At this point, I was running with Michael, who had gotten out to a fast start. I always seem to find him, at least during the last several races, and we chatted for a while as we hit the uphill through the biking trails again. Another fast runner, Jamie, was just behind us. I pulled ahead a bit on the uphill, and Michael passed me on the down, and we were clustered together as we came out and headed up the ski hill.
At this point, I was adamant I was not going to crash like last year. I knew I was tired and sore, and my breathing was coming hard. My allergies were bothering me too, which made it harder to breathe. The hill goes on forever, so my goal was to just look down and keep plugging away.
Hands on knees, I bent over and trudged up the hill. I didn’t look back to see how close Michael and Jamie were until I was nearly to the top. When I realized that I couldn’t see them behind me, I got a surge of strength and even found the ability to run some of the inclines at the mountain’s peak.
Mountain running is a weird thing. Even the incredibly fast people who run this and other similar races don’t run up these hills (although they do run parts that my rapid breath only allowed me to walk). You just power hike up the worst of the inclines and then run where you can. I saw a few of them descending the sketchy, steep downhills, and it amazed me to see the lack of concern. Sometimes, they just leaped big stretches without a care. It’s amazing no one ends up hurt.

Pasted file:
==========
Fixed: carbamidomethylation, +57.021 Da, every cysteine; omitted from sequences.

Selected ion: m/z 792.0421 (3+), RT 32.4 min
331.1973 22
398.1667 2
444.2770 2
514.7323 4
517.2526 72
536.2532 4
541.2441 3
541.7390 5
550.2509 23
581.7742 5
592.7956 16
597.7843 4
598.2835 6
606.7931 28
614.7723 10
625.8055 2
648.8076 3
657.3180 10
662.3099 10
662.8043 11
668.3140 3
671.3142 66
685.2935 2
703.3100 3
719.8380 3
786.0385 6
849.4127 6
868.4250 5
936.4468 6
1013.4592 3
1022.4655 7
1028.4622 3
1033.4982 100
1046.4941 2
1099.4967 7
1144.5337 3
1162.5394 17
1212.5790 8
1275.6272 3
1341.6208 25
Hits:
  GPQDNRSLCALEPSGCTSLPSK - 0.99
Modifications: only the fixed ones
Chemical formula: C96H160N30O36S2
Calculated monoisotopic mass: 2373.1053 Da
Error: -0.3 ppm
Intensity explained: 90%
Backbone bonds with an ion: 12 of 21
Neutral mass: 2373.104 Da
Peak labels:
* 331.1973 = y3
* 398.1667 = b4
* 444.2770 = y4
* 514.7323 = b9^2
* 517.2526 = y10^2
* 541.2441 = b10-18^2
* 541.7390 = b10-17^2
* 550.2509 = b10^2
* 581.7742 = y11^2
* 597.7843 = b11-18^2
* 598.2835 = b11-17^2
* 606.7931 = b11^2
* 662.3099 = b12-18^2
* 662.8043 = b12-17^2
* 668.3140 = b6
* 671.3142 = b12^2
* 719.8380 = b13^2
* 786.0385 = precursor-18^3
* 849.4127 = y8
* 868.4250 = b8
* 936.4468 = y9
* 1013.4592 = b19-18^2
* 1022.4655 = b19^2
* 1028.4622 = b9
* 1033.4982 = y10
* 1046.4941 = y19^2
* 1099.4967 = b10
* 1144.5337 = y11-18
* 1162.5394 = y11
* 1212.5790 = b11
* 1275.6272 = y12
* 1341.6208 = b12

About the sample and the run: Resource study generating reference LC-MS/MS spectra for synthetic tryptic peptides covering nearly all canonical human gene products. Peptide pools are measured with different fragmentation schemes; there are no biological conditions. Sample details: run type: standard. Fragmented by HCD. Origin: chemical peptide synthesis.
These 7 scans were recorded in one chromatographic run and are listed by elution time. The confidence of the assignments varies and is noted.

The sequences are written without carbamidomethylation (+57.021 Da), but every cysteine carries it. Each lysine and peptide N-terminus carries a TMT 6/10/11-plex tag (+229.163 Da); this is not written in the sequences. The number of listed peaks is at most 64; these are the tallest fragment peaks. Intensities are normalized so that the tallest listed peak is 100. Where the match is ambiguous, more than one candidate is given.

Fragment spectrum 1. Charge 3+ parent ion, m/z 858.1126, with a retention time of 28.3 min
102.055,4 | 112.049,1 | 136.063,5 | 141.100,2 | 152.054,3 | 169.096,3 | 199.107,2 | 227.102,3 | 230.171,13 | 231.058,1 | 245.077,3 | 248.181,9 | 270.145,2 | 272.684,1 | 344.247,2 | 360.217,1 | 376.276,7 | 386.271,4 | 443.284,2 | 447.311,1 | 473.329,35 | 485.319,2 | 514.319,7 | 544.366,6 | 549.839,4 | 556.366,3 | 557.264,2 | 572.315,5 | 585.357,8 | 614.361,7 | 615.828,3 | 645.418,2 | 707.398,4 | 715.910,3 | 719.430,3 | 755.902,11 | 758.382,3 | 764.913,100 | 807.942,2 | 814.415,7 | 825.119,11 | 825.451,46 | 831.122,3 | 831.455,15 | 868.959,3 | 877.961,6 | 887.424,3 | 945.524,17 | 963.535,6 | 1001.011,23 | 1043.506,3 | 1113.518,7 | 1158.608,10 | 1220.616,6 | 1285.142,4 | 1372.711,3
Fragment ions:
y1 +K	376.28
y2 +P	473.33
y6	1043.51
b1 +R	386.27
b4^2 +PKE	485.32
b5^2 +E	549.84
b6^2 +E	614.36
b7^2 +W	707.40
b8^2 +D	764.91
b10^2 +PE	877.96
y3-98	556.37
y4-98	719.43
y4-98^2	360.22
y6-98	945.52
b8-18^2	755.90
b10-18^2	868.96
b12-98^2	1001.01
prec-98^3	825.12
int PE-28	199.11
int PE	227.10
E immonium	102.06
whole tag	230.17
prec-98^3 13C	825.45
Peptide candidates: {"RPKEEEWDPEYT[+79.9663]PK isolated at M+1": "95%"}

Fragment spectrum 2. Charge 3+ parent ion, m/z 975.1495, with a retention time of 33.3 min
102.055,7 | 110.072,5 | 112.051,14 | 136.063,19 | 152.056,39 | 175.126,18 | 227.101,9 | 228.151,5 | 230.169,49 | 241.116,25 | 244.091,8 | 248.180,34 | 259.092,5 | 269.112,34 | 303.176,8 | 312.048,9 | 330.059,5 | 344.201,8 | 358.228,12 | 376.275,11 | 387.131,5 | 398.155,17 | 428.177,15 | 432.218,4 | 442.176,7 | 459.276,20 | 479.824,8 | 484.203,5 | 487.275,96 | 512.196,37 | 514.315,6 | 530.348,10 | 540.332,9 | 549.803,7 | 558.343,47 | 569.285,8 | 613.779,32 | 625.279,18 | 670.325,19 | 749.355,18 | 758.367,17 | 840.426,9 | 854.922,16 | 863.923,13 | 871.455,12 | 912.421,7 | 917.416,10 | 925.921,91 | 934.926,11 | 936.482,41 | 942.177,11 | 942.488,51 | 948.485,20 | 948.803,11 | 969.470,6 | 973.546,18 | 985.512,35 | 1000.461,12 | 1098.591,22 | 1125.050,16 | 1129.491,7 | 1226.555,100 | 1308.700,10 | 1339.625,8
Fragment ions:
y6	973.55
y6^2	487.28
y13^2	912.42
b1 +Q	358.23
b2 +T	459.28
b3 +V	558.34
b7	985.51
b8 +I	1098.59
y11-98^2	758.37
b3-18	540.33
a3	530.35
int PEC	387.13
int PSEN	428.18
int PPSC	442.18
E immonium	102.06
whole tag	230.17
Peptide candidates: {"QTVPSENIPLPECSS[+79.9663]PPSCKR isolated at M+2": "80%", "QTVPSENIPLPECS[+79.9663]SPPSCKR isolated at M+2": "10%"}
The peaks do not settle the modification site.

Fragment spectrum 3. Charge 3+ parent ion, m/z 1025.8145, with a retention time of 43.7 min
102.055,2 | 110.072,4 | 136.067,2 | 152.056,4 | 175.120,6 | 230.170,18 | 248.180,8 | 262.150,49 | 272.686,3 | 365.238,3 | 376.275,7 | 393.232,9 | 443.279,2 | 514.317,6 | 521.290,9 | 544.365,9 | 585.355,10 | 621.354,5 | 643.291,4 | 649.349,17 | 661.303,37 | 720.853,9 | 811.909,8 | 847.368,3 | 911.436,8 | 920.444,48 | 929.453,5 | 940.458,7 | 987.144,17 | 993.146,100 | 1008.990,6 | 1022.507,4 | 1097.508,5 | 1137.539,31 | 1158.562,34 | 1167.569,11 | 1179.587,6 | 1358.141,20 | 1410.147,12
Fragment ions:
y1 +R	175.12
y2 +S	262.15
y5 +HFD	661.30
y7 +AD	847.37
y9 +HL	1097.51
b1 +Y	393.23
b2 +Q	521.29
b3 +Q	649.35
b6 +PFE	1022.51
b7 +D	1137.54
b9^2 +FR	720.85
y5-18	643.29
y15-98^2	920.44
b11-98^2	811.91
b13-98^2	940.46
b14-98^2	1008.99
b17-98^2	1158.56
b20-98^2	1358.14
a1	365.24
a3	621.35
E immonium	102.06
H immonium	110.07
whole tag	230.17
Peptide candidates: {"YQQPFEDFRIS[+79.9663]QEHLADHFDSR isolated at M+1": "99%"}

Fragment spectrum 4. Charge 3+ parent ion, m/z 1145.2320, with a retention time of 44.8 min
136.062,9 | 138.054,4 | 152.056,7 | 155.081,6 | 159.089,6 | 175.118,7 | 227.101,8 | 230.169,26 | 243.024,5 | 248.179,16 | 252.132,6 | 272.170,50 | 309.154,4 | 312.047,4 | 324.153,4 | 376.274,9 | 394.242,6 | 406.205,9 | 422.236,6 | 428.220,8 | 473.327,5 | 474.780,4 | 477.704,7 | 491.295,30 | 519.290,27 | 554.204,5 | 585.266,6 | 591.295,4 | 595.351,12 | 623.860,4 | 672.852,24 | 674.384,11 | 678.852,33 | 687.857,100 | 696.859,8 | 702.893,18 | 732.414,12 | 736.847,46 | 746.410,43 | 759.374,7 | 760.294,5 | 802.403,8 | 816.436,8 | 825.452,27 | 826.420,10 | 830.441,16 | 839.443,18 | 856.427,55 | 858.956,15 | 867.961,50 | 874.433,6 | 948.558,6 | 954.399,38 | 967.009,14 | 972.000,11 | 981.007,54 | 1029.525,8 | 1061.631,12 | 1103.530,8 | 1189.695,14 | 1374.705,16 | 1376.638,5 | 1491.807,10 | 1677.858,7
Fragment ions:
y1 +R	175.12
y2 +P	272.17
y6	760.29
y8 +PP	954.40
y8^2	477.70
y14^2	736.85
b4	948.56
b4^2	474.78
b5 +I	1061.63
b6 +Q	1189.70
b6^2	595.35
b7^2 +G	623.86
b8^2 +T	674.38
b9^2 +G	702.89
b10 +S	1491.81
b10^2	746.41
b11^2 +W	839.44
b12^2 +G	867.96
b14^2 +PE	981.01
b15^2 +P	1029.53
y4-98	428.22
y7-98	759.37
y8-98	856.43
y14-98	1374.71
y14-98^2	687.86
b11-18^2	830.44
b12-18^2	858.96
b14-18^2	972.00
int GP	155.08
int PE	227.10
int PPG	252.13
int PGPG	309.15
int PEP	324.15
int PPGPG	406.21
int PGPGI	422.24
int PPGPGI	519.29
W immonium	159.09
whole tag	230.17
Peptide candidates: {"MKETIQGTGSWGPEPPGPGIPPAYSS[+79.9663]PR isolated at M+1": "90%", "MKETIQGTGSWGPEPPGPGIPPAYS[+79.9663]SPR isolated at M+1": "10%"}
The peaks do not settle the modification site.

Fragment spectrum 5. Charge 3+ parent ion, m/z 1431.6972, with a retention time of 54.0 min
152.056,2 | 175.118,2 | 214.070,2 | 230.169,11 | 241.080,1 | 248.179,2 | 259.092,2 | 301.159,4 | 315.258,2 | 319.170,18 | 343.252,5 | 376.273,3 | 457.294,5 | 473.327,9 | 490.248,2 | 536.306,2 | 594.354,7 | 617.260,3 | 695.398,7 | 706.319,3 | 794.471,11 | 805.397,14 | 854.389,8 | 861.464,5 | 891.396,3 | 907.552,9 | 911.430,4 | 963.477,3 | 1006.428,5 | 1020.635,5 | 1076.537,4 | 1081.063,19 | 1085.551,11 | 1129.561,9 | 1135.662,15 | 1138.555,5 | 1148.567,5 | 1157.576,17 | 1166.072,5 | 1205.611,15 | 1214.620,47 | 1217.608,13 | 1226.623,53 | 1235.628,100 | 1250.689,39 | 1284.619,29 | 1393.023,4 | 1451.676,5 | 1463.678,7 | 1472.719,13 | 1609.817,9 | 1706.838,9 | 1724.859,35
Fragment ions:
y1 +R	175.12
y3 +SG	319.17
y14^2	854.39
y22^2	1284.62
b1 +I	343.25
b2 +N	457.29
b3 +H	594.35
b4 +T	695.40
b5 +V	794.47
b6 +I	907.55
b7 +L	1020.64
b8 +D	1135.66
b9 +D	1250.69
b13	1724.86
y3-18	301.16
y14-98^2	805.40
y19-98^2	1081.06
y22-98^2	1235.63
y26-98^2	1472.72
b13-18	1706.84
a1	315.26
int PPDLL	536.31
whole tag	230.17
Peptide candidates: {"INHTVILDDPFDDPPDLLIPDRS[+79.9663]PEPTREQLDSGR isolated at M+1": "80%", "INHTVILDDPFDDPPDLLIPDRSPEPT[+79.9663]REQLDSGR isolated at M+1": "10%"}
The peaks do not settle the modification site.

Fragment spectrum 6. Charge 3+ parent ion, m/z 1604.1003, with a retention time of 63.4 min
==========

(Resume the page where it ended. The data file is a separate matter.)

This race taught me the past two years that going up steep, long hills is hard, but you have to keep going. If you stop, you gain nothing but a bit more air. The hill doesn’t get shorter. Better to press on and get to the top, because all hills end eventually. And then you can catch your breath as you run again. It’s counter-intuitive to think that starting to run the runnable sections allows you to recover from the uphills, but it’s true, and that’s a valuable lesson.
As I hit the downhill, I imagined that every bouncing rock or trail sound was Jamie and Michael hot on my heels. I went as fast as my legs permitted, and I was down and through the finish. Jamie finished barely 30 seconds behind, and Michael was a couple of minutes. For all the distance I gained on them powering up the hill, both nearly caught me on the downhill, and I thought I was running it quickly!
In the end, I finished 18 out of 27 people, nearly 10 minutes faster than last year. It wasn’t a great increase in time despite last year’s difficulty, but I suffered much less and felt more positive about the experience. And that was the real accomplishment! This is a hard race for only eight miles, but I’m glad I did it again, even if my thighs and quads hurt from the endless uphill plodding.
Even if I didn’t learn something new this year, I felt better about myself for getting the previous year’s difficulties behind me and proving that I’m strong. That’s what mattered this year. The weather ended up beautiful, the views from the top were amazing, and the sense of accomplishment was significant. And as likely as I am to say that I won’t run it again, I’ll probably be back to run Ossian again next year.